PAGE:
AIRS opened to the public on October 1, 2011. Since that time it has garnered nearly 600 reports. Table 1 shows the broad classifications of submitted events (some cases fit in more than one class). Most of the reported events occurred in the OR, but incidents have also been captured from the ICU, obstetric unit, PACU, pain clinic and general medical ward. Incidents are reported most commonly in ASA-3 patients, and about three-quarters of the incidents were deemed preventable by the reporter.
All AIRS reports are confidentially reviewed by members of the AIRS Steering Committee (Table 2), for two purposes. First, any trends in new events are noted. These may be relatively trivial— such as the repeated reporting of noninvasive blood pressure monitors that spontaneously reverted from automatic to manual mode, leaving a gap in monitoring—but the fact that they recur suggests the need for systematic improvement. AQI has shared the existence of these events with the Anesthesia Patient Safety Foundation and the Society for Technology in Anesthesia, who are working with the manufacturers to find a solution. The AIRS Committee also looks for unique cases with exceptional teaching value. These are abstracted and fictionalized, then summarized in a series of case reports published on a monthly basis in the ASA Newsletter. These cases have been appearing since October, 2011 (all are available for review online at http://www.aqihq.org/casereportsandstats.aspx). Each report describes the incident itself, the pathophysiology of the event, the system factors that may have contributed, and the key points for provider education. For example, the phenylephrine for ketorolac event described above is based on a real occurrence submitted to AIRS, and was the subject of the January, 2012, AIRS Case Report in the Newsletter.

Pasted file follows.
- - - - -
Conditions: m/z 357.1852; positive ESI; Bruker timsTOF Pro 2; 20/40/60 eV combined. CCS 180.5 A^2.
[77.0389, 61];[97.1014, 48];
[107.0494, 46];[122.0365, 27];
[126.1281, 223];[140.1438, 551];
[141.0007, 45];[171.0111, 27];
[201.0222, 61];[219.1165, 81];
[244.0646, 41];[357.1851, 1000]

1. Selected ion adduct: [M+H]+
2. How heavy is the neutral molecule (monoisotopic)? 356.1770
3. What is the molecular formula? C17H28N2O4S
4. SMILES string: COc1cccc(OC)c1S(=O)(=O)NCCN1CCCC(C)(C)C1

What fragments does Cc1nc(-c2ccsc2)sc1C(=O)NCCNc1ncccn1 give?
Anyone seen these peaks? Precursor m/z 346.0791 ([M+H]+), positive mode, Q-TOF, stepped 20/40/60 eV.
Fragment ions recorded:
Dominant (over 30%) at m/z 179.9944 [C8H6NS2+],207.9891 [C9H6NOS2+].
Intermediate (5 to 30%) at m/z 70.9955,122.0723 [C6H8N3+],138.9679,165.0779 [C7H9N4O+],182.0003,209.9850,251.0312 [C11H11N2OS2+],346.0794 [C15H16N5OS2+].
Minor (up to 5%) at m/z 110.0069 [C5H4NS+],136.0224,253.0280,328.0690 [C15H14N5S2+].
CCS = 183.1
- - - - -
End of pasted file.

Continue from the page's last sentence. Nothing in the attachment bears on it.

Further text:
AIRS: The Future
With basic infrastructure now established, the AQI will leverage AIRS in a number of ways. First, we will promote it at every opportunity, until its existence and purpose are as ingrained in the minds of practicing anesthesiologists as the Malignant Hyperthermia Hotline. (Any provider who would like to receive free magnets or stickers with the AIRS web address can contact
.) Second, we will continue to select and publish interesting and educational cases—the August ASA Newsletter will include an AIRS case resulting from a little known but life-threatening complication of a very common anesthesia procedure. Third, we will continue to work on the AIRS reporting software to make it as specialty specific, but easy to use, as we possibly can. And finally, we will work with AQI participant practices to build fluid two-way communications based on AIRS that facilitate both local analysis of anesthesia events and national aggregation and reporting. If you haven’t visited the AIRS website yet, you can check it out now at http://www.aqihq.org/airsIntro.aspx. My colleagues at AQI and I hope to see you there soon.